Oh, how times have changed. In politics, it used to be the most experienced candidate with the most name recognition was often able to consolidate his or her party’s support for a presidential nomination. Clearly, that does not seem to be the case for former Vice President Joe Biden.

Biden would be the most well-known candidate if he officially decides to join the already crowded field of Democrats who have announced their run for the White House. The former senator and vice president would also be the most experienced of the lot.

Yet there seems to be a concerted effort to stop Joe Biden’s campaign before it even officially starts. And that effort may sink Democrats' chances of beating President Trump in the 2020 presidential election.


Biden has been at the center of claims that he inappropriately touched women over the years. Writer D.J. Hill appeared on “Fox News @ Night” Wednesday and said Biden made her feel "very uncomfortable" at a 2012 fundraiser when his hand slid from her shoulder and down her back as they posed for a photo.

In all, seven women have come forward with claims that Biden touched them inappropriately.

Biden released a video Wednesday explaining his conduct in general, but not focusing on specific allegations.

"In my career, I’ve always tried to make a human connection," Biden said. "That’s my responsibility, I think. I shake hands, I hug people, I grab men and women by the shoulders and say ‘you can do this.’ And whether they’re women, men, young, old, it’s the way I’ve always been. It’s the way I’ve tried to show I care about them and I’m listening."

“You know, social norms begin to change, they’re shifted and the boundaries of protecting personal space have been reset and I get it. I get it," Biden added. "I hear what they’re saying. I understand it. And I’ll be much more mindful, that’s my responsibility. My responsibility and I’ll meet it."

Concerns have been raised that these allegations against Biden could be a distraction and set the wrong tone for Democrats in 2020.

Granted, it is never good politics to be stuck having to talk about something controversial or uncomfortable while trying to run for office. And the hardline stance Democrats have taken on sexual misconduct makes Biden’s potential candidacy more complicated in light of these recent stories.

Yet a number of women ranging from House Speaker Nancy Pelosi, D-Calif., to #MeToo champion and actress Alyssa Milano have come to Biden’s defense.

Each woman’s statement has a similar takeaway: Biden may be warm, animated or overly affectionate, but he is not a creep who is trying to willfully harass women. I met Biden a number of times over my career in public service and I share the sentiments of those who have come to his defense.

I want to be clear Biden does need to be more self-aware of how he interacts with people and should obviously avoid making people feel uncomfortable.

More importantly, should allegations of anything beyond being “creeped out” surface, Joe Biden should be held accountable no differently than anyone else. And in that event, he should not be the Democratic presidential nominee. Up to this point, I have not heard such charges. As Speaker Pelosi said, Biden’s issues thus far are not “disqualifying.”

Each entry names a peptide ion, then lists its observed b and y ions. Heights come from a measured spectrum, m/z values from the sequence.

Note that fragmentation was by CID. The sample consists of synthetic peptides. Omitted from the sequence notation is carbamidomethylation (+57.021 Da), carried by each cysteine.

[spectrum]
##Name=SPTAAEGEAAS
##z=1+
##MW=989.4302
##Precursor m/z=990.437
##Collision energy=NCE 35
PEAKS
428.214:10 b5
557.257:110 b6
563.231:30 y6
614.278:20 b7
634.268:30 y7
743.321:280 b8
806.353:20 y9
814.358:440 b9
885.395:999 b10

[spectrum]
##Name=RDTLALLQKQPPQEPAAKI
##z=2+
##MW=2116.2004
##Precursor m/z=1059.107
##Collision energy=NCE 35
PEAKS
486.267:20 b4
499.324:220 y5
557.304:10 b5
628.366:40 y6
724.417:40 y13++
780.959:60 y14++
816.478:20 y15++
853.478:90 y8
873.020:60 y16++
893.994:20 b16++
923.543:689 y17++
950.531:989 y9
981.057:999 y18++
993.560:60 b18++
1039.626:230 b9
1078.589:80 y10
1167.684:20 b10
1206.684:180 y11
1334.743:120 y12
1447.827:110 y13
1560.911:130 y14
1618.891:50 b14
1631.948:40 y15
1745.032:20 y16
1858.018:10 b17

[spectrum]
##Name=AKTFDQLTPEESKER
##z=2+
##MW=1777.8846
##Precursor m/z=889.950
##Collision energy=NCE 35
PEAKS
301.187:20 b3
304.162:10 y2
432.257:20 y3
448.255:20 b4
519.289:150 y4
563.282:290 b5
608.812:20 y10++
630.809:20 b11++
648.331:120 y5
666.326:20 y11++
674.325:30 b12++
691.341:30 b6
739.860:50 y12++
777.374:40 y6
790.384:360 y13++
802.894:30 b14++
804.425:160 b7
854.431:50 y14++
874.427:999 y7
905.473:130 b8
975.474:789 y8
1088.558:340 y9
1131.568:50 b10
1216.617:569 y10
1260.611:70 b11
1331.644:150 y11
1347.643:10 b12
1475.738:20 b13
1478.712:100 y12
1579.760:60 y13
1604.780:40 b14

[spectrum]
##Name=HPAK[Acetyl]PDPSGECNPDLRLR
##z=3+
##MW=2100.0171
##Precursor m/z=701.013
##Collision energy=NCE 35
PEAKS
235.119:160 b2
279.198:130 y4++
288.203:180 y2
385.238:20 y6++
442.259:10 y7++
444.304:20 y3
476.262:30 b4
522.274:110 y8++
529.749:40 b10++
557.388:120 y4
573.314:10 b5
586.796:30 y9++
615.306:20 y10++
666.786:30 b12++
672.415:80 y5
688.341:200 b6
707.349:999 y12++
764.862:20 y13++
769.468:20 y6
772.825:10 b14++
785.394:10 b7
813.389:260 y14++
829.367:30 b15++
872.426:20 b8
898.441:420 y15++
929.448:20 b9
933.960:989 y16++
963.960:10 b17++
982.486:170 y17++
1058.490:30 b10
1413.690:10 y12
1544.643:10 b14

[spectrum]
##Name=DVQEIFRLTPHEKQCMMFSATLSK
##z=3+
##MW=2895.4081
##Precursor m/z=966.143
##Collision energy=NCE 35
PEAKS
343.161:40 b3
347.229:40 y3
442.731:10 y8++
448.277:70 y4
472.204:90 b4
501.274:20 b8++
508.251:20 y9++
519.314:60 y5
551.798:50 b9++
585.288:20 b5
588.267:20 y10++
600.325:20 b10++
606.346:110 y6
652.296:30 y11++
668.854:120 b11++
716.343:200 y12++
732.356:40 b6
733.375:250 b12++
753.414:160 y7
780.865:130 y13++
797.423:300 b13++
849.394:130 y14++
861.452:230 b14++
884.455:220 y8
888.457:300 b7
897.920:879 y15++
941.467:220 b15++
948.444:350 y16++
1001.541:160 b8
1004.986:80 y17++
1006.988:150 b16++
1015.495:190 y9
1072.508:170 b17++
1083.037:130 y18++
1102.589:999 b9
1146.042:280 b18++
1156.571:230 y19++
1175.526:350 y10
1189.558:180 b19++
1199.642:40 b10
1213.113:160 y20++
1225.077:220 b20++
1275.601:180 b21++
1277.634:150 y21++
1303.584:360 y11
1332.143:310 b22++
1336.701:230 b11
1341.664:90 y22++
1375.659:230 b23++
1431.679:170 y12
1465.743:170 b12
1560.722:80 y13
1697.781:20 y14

So far Biden’s treatment is unique in this #MeToo era. Most of the media and a lot of Democratic women have not piled on. They have tried to explain his behavior. Maybe that is because Biden has been around for so long and is known by so many.

Still, Biden has a looming problem. The attacks on his conduct and his legislative record are not going away. The Democratic Party’s more progressive wing seems to be mounting a coordinated campaign to stop Biden by painting him as old and out of touch with today’s Democrats in the post #MeToo era.

The Biden battle is not entirely about the allegation of unwelcomed physical contact. It is more about eliminating someone who is perceived to be too moderate to carry the mantle of the 21st century Democratic Party.

Biden’s decades of votes on everything from guns to abortion are being held against him. His tenure as chairman of the Senate Judiciary Committee is also being used as an example of how he did not respect women like Anita Hill, while his authorship of the Violence Against Women Act goes is rarely mentioned.

Placing his previous actions in the context of history is not just an insufficient excuse – it proves the point that some of Biden’s detractors are trying to make: Biden is a man of his time. That time has passed.

In the meanwhile, the slings and arrows coming from other Democrats may ultimately jeopardize the one thing they claim they want: to beat Donald Trump. A recent Monmouth University poll indicated that 56% of Democrats think it’s more important to nominate someone who can beat Trump than someone who aligns with their personal ideology. If this is true, Democrats should unify behind Joe Biden, who leads Trump in a head-to-head race 47% to 40% in polling.

These numbers should be helpful in making a case for Biden as the most electable. But we have to remember that the White House is still won through the Electoral College process. This means in order for Democrats to beat Trump, which is their main objective, they need to nominate someone who can win back the Midwest states that Hillary Clinton lost to Trump in 2016.

There are few Democratic candidates in the field right now who have the capability of competing in states like Michigan, Ohio, Wisconsin and Pennsylvania. Joe Biden is one major exception.


Yes, Biden is not without his vulnerabilities. But Democrats need someone who can give Trump a run for his money in these states where the president’s approval rating is above 50%. Biden is one of the few who could.

If Democrats want to win in November, we cannot undermine the candidate who can beat Trump, no matter who emerges as that candidate.